So, there is a need for cleansing, but in order for there to be a real cleansing, there has to be a recognition that our souls are dirty and in need of cleansing. There also has to be a real desire to feel clean and to stay clean.
The theme of Lent is really summarized in the Parable of the Prodigal Son. It is about a wayward son who returns to his father. The son has a moment where he comes to himself and recognizes that he needs to return. The father doesn’t force a return. But when the son comes home, the father embraces, forgives, restores and celebrates with him. This is the journey of Great Lent. The Father, our Lord, waits for us to return. He is ready to forgive, embrace, restore and celebrate. We are the wayward children. The journey of Lent is the journey back to the Father. We know the end of the story—The Father is joyfully waiting for us. The challenge is, are we ready to make the journey back, with humility and repentance?
Clean Monday is the beginning of the Lenten journey. It’s the reminder of our purpose, to ask God to create in us clean hearts and renewed spirits, to restore us to His salvation, and to guide us through Lent and beyond. Today’s prayer is Psalm 51. It is the Psalm of repentance, the Psalm of the journey home, the Psalm of cleansing and renewal. I encourage you to pray this Psalm today and throughout Lent.
Have mercy on me, O God, according to Your steadfast love; according to Your abundance mercy blot out my transgressions. Wash me thoroughly from my iniquity, and cleans me from my sin! For I know my transgressions and my sin is ever before me. Against You, You only, have I sinned, and done that which is evil in Your sight, so that You are justified in Your sentence and blameless in Your judgment. For behold, I was brought forth in iniquity, and in sin did my mother conceive me. Behold, You desire truth in the inward being; therefore teach me wisdom in my secret heart. Purge me with hyssop and I shall be clean; wash me, and I shall be whiter than snow. Let me hear the sounds of joy and feasting, the bones that were afflicted shall rejoice. Hide Your face from my sins and blot out all my iniquities. Create in me a clean heart, o God and put a new and right spirit within me. Cast me not away from Your presence and take not Your Holy Spirit from me. Restore unto me the joy of Your salvation and uphold me with a willing spirit. Then I shall teach transgressors Your ways and sinners will return to You. Deliver me from bloodguiltiness, O God, the God of my salvation, and my tongue will sing aloud of Your deliverance. O Lord, You shall open my lips and my mouths shall show forth Your praise. For You have no delight in sacrifice; were I to give a burnt offering, You would not be pleased. The sacrifice acceptable to God is a broken spirit; a broken and humbled heart, o God, You will not despise. Do good in Your good pleasure to Zion, and let the walls of Jerusalem be rebuilt. Then You will delight in right sacrifices, in burnt offerings and whole burnt offerings; then they shall offer up bulls on Your altar [and have mercy on me o God].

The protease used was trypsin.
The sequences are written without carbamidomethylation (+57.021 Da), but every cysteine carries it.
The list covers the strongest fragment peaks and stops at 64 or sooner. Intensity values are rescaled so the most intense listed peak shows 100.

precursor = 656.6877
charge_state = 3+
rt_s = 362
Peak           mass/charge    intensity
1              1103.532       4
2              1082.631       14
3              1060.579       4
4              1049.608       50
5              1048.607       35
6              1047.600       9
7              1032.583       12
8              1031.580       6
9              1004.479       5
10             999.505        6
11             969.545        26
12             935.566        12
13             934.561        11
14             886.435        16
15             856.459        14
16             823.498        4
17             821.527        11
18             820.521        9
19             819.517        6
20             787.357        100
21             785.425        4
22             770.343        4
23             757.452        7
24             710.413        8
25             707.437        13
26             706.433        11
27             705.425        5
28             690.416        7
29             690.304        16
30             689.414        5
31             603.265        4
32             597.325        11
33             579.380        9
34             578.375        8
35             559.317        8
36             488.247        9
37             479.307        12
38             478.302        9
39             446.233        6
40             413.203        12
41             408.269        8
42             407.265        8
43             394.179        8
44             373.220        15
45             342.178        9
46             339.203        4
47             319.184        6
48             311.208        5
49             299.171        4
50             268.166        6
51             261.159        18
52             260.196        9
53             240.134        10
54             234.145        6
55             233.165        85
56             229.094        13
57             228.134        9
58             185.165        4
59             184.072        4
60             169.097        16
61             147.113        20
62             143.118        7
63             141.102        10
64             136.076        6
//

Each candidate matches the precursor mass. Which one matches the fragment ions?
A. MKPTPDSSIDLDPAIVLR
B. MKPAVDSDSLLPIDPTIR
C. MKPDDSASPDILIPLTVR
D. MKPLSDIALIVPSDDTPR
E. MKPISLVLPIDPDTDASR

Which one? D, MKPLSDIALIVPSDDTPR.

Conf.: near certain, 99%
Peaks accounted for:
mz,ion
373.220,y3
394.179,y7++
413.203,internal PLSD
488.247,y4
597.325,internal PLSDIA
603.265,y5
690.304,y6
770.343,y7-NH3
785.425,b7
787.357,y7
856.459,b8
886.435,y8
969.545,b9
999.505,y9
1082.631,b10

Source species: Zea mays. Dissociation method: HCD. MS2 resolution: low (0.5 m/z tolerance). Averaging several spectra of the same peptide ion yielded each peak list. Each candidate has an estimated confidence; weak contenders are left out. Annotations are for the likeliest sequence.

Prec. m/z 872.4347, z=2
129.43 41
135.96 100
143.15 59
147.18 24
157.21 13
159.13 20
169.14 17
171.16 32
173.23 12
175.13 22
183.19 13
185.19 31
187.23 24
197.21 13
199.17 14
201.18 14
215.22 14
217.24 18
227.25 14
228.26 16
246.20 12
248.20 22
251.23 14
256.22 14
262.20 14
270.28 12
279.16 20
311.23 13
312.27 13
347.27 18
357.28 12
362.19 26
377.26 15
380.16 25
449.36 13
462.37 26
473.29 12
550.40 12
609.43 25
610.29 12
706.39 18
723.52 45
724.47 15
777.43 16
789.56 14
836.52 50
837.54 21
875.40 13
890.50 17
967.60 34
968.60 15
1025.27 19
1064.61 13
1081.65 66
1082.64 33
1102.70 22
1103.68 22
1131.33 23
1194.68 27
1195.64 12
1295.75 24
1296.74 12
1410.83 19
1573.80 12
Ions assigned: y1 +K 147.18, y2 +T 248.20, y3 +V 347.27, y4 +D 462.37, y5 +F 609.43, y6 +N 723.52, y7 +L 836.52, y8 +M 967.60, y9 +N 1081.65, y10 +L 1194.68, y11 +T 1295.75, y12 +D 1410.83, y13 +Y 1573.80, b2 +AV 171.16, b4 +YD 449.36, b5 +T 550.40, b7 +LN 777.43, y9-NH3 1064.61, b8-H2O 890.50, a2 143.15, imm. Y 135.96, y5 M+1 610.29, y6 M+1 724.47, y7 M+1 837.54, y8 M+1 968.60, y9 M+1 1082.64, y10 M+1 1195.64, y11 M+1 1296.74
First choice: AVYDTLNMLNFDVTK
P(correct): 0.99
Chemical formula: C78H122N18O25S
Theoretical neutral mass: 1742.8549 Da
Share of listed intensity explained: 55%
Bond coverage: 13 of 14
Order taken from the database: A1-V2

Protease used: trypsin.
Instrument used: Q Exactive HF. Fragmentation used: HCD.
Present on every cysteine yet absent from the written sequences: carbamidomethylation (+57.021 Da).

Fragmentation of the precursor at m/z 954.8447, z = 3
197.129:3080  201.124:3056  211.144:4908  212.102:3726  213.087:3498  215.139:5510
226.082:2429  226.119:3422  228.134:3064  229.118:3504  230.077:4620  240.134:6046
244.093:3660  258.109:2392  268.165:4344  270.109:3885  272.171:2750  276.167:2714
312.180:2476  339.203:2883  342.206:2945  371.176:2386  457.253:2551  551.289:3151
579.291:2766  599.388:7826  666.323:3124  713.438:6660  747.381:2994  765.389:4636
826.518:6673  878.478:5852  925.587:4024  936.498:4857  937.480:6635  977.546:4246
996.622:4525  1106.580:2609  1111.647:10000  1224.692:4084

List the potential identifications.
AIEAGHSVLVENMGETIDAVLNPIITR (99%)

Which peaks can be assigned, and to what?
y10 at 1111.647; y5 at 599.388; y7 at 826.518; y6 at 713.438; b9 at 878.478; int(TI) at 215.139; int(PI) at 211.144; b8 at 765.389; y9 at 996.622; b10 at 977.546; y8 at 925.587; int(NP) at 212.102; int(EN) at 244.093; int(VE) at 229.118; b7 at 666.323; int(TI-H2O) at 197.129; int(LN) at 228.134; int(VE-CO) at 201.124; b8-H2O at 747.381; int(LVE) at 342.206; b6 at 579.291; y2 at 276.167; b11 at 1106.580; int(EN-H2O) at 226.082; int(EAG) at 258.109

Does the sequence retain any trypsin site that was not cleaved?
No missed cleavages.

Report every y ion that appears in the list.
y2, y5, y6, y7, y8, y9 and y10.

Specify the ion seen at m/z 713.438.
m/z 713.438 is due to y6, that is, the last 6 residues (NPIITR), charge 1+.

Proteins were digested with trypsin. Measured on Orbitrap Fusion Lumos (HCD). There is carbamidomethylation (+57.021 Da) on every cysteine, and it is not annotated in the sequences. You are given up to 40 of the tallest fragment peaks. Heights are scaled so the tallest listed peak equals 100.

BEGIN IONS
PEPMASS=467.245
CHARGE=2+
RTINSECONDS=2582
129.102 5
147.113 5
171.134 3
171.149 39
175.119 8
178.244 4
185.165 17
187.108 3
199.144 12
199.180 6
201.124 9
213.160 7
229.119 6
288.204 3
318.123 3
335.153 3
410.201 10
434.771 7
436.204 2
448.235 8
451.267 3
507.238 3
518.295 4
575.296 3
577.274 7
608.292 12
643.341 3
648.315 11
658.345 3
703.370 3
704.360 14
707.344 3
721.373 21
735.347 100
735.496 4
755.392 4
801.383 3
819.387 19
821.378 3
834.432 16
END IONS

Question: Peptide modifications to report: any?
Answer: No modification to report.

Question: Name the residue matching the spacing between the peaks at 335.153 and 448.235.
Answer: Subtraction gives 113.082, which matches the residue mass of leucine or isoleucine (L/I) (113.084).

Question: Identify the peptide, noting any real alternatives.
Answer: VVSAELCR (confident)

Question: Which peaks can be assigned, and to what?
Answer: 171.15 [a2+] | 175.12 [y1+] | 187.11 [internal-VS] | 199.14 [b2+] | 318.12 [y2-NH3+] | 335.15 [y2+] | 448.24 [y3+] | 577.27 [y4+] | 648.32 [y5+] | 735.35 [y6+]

Psalm 50 (51)
Start your journey “home” to the Father today! Kali Sarakosti! Have a blessed Lent!
Photo credit: omhksea